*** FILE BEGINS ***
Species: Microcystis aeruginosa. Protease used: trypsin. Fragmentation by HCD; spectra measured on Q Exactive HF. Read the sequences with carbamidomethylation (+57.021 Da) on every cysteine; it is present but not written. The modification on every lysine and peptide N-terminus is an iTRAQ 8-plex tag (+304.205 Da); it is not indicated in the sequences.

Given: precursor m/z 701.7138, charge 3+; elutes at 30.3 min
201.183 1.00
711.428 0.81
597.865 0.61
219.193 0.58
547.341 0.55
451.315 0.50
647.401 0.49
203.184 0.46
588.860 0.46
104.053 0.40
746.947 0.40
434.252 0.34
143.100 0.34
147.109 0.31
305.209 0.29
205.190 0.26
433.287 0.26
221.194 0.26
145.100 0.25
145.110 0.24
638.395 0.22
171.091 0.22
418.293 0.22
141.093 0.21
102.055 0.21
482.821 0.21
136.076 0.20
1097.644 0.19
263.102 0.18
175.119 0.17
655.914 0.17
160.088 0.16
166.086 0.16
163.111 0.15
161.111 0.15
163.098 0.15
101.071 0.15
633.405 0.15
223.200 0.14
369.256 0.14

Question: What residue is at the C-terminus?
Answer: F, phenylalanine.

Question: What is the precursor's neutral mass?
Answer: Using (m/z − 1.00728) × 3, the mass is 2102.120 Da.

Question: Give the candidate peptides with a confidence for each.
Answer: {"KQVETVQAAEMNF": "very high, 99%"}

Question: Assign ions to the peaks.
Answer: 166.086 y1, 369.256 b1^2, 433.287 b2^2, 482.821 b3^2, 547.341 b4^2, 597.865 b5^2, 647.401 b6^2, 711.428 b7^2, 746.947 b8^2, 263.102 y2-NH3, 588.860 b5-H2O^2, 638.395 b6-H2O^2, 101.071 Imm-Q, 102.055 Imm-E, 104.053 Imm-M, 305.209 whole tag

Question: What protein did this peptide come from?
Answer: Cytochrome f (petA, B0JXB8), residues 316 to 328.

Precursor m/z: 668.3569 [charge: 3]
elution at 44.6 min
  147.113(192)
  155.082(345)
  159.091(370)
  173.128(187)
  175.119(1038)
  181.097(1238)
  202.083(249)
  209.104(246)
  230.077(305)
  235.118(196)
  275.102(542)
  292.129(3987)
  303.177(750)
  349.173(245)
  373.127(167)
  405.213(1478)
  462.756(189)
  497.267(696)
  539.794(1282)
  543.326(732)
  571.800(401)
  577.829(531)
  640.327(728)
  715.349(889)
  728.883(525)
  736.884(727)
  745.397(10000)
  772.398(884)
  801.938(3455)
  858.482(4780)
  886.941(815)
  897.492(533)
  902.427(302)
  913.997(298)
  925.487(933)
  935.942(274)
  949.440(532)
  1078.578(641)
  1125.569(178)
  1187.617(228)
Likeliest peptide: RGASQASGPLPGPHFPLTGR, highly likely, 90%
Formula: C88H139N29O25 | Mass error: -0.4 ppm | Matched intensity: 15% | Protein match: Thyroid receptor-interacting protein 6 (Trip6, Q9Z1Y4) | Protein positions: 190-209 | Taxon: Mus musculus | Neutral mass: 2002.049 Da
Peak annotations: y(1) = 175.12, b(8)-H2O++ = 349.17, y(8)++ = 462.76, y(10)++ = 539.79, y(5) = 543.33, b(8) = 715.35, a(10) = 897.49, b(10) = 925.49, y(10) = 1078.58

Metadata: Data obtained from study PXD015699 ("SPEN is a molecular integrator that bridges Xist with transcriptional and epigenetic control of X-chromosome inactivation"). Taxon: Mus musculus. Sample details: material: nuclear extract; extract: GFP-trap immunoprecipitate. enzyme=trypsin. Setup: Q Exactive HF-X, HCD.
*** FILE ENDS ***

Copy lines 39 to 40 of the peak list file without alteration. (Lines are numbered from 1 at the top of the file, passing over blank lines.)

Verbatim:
101.071 0.15
633.405 0.15